CDC Expects 'Limited Outbreaks' of Zika Infections in US

Troy Brown, RN


January 28, 2016

A Centers for Disease Control and Prevention (CDC) official said today that "limited outbreaks" of Zika infections are expected in the US, but certain factors may limit the spread of the disease in the states.

Such is not the case in the Americas, though. In a separate briefing earlier today, Margaret Chan, MD, director-general of the World Health Organization (WHO), said, "last year the virus was detected in the Americas, where it is now spreading explosively. As of today, cases have been reported in 23 countries and territories in the region. The level of alarm is extremely high."

Over the next 12 months, she said, as many as 4 million people in the Americas could be infected by the virus.

The Aedes aegypti mosquito — which is responsible for transmitting the virus — is common in some parts of the US, particularly the South. Thus it is possible that the US will have limited outbreaks of Zika virus infection, most likely in the southern states, Anne Schuchat, MD, principal deputy director of the CDC, said in a press briefing.

Urban areas in the US are not as densely populated as some of those in Central and South America, and air conditioning is more widely used in the US. In addition, the US has more widespread mosquito control measures in place. These factors may help limit the disease's spread here, she explained.

"All of the continental US cases to date have been in people who have travelled to a country where mosquitos carrying Zika virus are circulating. We have not yet seen local transmission of Zika in the continental US," Dr Schuchat said.

For this reason, the CDC has issued a travel alert for individuals traveling to areas and certain countries where Zika virus transmission is ongoing. Pregnant women should especially avoid travel to areas where Zika virus transmission is ongoing, because of a strong link between the virus and birth defects.

Although most people infected by the virus have no symptoms at all, the most frequent symptoms of the disease are fever, rash, joint pain, and conjunctivitis. The disease is usually mild, with symptoms resolving within 2 days to 1 week. It usually resolves by itself, and it is uncommon for patients with Zika virus disease to require hospitalization.

But among pregnant women, Dr Schuchat said that authorities in Brazil, where the virus is far more widespread, have "recognized a concerning increase in a usually rare, serious condition among newborns — microcephaly, consistent with the idea that some of these mothers had been infected with the virus early in their pregnancies, potentially harming their developing babies.

"Brazilian health authorities initially reported more than 3500 cases of microcephaly…in the past year, following a major Zika virus outbreak that they experienced," she said.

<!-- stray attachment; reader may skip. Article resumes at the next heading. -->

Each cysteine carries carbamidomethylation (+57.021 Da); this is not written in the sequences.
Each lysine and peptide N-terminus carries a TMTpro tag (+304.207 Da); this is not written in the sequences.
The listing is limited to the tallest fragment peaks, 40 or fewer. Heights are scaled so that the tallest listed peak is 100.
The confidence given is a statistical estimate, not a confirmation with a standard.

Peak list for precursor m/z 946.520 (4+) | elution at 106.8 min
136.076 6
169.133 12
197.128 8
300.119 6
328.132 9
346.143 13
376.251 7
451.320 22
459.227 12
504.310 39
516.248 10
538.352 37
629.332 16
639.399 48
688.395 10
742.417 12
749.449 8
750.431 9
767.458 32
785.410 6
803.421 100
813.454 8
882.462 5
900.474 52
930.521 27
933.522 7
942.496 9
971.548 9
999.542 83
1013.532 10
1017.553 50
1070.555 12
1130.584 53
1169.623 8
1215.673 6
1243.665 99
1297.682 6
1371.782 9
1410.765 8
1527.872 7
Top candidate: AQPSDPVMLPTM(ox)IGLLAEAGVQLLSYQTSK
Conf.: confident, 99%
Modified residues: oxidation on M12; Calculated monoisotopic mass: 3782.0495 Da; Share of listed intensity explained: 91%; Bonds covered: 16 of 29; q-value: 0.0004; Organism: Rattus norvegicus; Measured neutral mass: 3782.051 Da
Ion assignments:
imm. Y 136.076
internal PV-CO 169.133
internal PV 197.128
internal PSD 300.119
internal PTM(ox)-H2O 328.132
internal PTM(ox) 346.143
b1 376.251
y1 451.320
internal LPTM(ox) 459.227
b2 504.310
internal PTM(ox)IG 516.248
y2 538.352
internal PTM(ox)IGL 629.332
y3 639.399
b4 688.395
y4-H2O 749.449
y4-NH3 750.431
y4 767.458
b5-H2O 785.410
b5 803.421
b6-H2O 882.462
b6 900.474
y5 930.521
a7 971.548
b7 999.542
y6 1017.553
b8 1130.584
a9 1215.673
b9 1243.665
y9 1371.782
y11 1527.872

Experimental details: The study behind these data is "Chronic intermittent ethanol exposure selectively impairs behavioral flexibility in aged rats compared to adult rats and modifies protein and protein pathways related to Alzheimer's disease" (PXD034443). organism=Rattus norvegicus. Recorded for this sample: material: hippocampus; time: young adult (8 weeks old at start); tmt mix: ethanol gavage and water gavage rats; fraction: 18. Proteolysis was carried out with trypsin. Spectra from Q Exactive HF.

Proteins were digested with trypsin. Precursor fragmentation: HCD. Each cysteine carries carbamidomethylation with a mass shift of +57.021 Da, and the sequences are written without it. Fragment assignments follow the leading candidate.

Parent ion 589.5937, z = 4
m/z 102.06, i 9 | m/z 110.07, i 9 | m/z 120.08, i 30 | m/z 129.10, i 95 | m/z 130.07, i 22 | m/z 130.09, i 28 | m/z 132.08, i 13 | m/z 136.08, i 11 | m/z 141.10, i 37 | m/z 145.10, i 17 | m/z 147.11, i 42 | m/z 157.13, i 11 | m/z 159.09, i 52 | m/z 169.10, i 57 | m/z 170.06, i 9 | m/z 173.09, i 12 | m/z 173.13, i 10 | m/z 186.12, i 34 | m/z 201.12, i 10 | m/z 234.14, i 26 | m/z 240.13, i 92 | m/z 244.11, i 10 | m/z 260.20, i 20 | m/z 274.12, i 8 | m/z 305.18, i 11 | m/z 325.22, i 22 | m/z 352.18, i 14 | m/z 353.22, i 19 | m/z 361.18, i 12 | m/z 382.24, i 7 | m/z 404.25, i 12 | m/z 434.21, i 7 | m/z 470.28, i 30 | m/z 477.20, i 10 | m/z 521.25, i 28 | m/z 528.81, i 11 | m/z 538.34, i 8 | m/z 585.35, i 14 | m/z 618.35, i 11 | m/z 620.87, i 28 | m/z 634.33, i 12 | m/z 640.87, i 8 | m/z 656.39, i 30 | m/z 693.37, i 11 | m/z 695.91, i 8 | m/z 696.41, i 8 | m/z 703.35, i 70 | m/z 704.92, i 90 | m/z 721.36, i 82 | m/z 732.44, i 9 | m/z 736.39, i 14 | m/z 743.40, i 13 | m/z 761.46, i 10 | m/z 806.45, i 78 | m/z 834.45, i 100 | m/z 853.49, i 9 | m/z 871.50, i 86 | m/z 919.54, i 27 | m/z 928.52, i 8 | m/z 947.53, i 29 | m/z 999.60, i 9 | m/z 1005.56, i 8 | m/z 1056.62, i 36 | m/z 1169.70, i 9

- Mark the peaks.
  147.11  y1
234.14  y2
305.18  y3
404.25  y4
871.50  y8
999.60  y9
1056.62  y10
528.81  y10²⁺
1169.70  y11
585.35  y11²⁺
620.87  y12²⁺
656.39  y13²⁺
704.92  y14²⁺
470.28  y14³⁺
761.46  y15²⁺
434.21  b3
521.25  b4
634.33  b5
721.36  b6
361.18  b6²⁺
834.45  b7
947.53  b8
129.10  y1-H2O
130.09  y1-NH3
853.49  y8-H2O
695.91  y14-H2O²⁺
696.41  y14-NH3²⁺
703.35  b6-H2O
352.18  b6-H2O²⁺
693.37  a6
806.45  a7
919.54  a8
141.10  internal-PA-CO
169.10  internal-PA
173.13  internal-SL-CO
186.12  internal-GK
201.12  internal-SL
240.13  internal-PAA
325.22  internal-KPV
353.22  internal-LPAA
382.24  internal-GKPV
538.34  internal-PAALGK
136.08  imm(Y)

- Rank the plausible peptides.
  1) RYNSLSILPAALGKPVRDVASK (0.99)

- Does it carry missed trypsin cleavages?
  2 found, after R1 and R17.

Lab testing at the CDC strongly suggests a connection between Zika infection and some of these poor pregnancy outcomes, Dr Schuchat explained.

The CDC is also working with public health officials in Brazil to determine whether there is a connection between Zika infection and Guillain-Barré, she said.

Risk "of Alarming Proportions"

In the US, Dr Schuchat said, 31 people in 11 states and Washington, DC, have been infected with the virus (she did not say how many of them were pregnant women).

Zika infections have been confirmed in more than 20 countries in South America and Central America, and a limited number of cases have been reported in Puerto Rico and the US Virgin Islands, she said. "The virus is spreading throughout the Americas and we expect more countries to be affected."

In the Americas, the WHO's Dr Chan said, "the possible links [microcephaly]…have rapidly changed the risk profile of Zika from a mild threat to one of alarming proportions. The increased incidence of microcephaly is particularly alarming as it places a heartbreaking burden on families and communities."

Four factors are particularly concerning to the WHO, she explained: the potential for birth malformations and neurological sequelae, the potential for international spread because of the mosquito, the lack of immunity in newly infected communities, and the lack of a vaccine or treatments for the disease.


There will not likely be a vaccine for the Zika virus in the next few years, Anthony S. Fauci, MD, director of the National Institute of Allergy and Infectious Diseases, said at today's CDC briefing.

Therefore, mosquito control and personal protective measures are advised, including avoiding areas with mosquitos and using approved mosquito repellents.

"We do have a substantial resource commitment for the flavivirus class, so we spend about $97 million on flavivirus research…we will be using the grants that are already out there and immediately supplementing them," he said.

WHO Plans Emergency Meeting February 1

Dr Chan also said this morning that the WHO is convening an International Health Regulations Emergency Committee on the Zika virus and the observed spike in neurological disorders and neonatal malformations on Monday, February 1, in Geneva, Switzerland. The committee will decide whether the Zika virus infection outbreak rises to the level of a Public Health Emergency of International Concern.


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